Naomi Osaka’s triumph at the US Open will be remembered as a historic accomplishment, but the focus remains on the shocking events that took place during her clash with Serena Williams.
On Sunday night, an extraordinary argument between Williams and the umpire, Carlos Ramos, resulted in her being slammed with a game penalty during the second set. The confrontation started when Williams was issued with a warning for coaching. Prompting her to approach the chair and state that she was doing no such action. Her coach, Patrick Mouratoglou, later admitted that he was coaching in the stands, but not directly at his player. Following on from that, the former world No.1 got a second warning and a point penalty after smashing her racket. Then uproar erupted in New York when Williams called Ramos a ‘liar’ and subsequently got docked an entire game. An action Williams believes was triggered by sexism.
“I’ve seen other men call other umpires several things,” she said. “I’m here fighting for women’s rights and for women’s equality and for all kinds of stuff. For me to say ‘thief,’ and for him to take a game, it made me feel like it was a sexist remark. He’s never taken a game from a man because they said ‘thief’.” Williams said during her press conference.
“For me, it blows my mind, But I’m going to continue to fight for women.”
The fallout from the match has divided an entire sport with figures speaking both for and against Williams’ action. Billie Jean King is the founder of the WTA Tour. The 12-time grand slam champion has backed Williams’ claims over double standards. Saying that ‘coaching should be allowed on every point in tennis.’
“When a woman is emotional, she’s ‘hysterical’ and she’s penalized for it. When a man does the same, he’s ‘outspoken’ & and there are no repercussions. Thank you (Serena Williams) for calling out this double standard. More voices are needed to do the same.” King wrote on Twitter
Two-time grand Australian Open champion Victoria Azarenka also stuck up for Williams on social media. Writing on Twitter – ‘If it was a men’s match, this wouldn’t happen like this. It just wouldn’t.’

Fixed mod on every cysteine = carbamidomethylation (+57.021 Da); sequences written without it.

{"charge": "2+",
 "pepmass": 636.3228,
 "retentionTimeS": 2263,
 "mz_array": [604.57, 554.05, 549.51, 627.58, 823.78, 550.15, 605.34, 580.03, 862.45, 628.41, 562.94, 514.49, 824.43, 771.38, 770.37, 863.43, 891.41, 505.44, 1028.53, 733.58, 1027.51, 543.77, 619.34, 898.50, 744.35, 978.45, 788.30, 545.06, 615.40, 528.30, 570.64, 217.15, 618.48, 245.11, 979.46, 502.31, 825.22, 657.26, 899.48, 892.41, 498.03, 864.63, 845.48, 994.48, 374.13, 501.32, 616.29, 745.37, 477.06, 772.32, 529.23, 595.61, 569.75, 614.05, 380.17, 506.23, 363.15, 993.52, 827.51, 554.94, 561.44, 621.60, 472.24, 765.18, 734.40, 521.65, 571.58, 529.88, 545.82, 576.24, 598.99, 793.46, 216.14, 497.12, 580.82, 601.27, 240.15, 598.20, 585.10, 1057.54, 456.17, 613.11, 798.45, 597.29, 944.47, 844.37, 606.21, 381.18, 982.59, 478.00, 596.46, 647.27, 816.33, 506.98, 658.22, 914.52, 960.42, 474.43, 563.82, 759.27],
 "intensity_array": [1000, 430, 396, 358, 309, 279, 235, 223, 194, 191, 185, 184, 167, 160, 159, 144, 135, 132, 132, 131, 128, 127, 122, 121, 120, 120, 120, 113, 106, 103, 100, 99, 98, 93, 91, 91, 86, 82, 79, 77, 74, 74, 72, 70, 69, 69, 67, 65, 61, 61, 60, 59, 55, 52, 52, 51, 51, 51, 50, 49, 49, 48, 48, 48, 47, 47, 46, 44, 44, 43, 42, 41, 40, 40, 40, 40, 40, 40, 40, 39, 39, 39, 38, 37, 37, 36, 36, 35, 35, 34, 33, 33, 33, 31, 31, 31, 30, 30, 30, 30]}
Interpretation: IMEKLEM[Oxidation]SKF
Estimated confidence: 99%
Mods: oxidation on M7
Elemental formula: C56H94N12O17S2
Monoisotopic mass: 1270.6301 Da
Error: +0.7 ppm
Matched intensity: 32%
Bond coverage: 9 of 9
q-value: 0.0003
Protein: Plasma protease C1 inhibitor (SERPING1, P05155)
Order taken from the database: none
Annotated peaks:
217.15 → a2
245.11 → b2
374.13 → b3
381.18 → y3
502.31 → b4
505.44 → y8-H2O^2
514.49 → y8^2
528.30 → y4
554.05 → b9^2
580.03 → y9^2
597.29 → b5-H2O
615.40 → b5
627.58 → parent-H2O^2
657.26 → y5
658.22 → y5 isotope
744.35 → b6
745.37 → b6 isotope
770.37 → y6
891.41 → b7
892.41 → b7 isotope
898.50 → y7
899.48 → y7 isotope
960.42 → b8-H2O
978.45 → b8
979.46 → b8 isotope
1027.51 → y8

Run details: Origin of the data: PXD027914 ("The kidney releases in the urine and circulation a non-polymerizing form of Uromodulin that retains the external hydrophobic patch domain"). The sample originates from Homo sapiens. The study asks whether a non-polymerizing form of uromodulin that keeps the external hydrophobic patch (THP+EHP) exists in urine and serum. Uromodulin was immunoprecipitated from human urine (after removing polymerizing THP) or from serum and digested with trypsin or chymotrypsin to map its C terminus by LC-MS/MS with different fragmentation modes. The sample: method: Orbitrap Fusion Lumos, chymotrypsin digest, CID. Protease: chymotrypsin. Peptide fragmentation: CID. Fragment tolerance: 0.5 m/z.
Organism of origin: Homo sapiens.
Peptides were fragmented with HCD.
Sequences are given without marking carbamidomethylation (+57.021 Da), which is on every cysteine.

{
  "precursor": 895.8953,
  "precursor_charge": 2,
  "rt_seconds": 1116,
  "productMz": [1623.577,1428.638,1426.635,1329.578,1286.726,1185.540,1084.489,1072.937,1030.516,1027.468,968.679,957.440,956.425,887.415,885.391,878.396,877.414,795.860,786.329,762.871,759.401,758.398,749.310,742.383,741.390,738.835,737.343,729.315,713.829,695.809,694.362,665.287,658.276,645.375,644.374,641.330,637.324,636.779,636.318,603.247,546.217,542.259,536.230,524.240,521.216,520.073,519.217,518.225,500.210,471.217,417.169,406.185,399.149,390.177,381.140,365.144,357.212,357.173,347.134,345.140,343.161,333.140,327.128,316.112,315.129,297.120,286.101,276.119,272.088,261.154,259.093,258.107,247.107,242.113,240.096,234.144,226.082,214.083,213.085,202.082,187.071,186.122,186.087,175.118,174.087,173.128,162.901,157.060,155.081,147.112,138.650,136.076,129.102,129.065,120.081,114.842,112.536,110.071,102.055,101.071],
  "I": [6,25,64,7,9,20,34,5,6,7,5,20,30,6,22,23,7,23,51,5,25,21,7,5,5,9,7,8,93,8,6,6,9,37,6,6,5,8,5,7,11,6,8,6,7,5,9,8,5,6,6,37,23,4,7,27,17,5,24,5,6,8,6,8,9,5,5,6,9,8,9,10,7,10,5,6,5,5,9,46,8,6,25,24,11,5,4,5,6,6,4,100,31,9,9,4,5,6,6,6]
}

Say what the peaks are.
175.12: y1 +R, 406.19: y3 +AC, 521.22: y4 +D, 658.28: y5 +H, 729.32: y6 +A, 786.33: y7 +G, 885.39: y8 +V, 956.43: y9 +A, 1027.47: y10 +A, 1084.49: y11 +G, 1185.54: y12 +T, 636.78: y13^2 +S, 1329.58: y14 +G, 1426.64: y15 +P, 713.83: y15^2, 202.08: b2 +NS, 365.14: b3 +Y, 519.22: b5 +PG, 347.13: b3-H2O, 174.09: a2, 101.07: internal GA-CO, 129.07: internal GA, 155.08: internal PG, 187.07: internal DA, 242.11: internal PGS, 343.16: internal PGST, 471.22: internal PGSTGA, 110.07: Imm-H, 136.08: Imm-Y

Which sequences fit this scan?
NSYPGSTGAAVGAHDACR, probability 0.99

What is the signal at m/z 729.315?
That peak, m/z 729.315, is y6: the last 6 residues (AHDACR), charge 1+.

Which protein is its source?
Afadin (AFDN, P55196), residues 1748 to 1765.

The other view
Not everybody is so sympathetic to Williams. 24-time grand slam champion Margaret Court has backed Ramos over his decision. Saying that the American tried to ‘become bigger than the rules.’
“We always had to go by the rules,” Court told The Australian.
“It’s sad for the sport when a player tries to become bigger than the rules.
“Because the young player outplayed her in the first set, I think pressure got her more than anything.”
British player Liam Broady was another person to praise the umpire for standing up against Williams. Broady lost in the second round of qualifying at the US Open.
“I think incredibly strong from the umpire to not be intimidated by a GOAT (greatest of all time) of the game and hand out the game penalty even so?” Said Broady.
“You shouldn’t talk to anybody in this way whether they’re an umpire or person on the street.”
There is a chance that the argument may not be over yet. The WTA has confirmed that they will be investigating the incident. Although they have given no further information about what actions they may take.
“The chair umpire’s decision was final and not reviewable by the Tournament Referee or the Grand Slam Supervisor who were called to the court at that time.” The WTA said in a statement,
“There are matters that need to be looked into that took place during the match.”
Williams’ conqueror, Osaka, has become the first Japanese grand slam champion in the Open Era.
Carlos Ramos Won’t Umpire Serena Williams’ US Open Matches Following Infamous Clash
They two will be kept apart, but will it be enough to stop people talking about their previous confrontation?
23-time grand slam champion Serena Williams and umpire Carlos Ramos will be kept apart during the US Open following their high-profile spat at the tournament 12 months ago.
During the final of the US Open last year, controversy erupted when Ramos issued Williams with a violation for receiving coaching from the stands. Something which is prohibited in grand slam tennis. A livid Williams denied any wrongdoing immediately after. Suggesting the decision was sexist before calling the official a ‘liar’ and a ‘thief.’ In total, Williams was hit with three violations that resulted in a game penalty.
Stacy Allaster, who is the president of the USTA, has confirmed that Ramos will not be allowed to officiate Williams or her sister’s Venus’ matches during the grand slam. Saying that she didn’t want to cause a ‘distraction.’ This decision is said to be applied only to the 2019 tournament.
“We don’t need to go there,” Allaster told The New York Times in a telephone interview. “There are more than 900 matches here over the three weeks, and there are lots of matches for Carlos to do.”
“We want to be focused on the competition and want to go forward,” she added.
Ramos, who is from Portugal, was never found guilty of doing anything wrong during the match. The International Tennis Federation issued a statement shortly after the incident. In it, they said that Ramos ‘undertook his duties as an official, according to the relevant rule book and acted at all times with professionalism and integrity.’
Regardless of the move by the USTA to try and stay clear of the Williams-Ramos incident, it is set to be thrown back into the media spotlight in the coming days. Sports network ESPN will air a documentary called “Serena vs. The Umpire” on Sunday for the first time. It will be narrated by Pulitzer Prize winner Don Van Natta, Jr.
“We’re exploring stories that are unresolved and have layers to them, and that’s certainly the case with what happened at last year’s US Open women’s final,” said John Dahl, Vice President and Executive Producer, ESPN Special Projects and Original Content. “With this and subsequent stories, viewers will follow along with Don on his deep dive for truth.”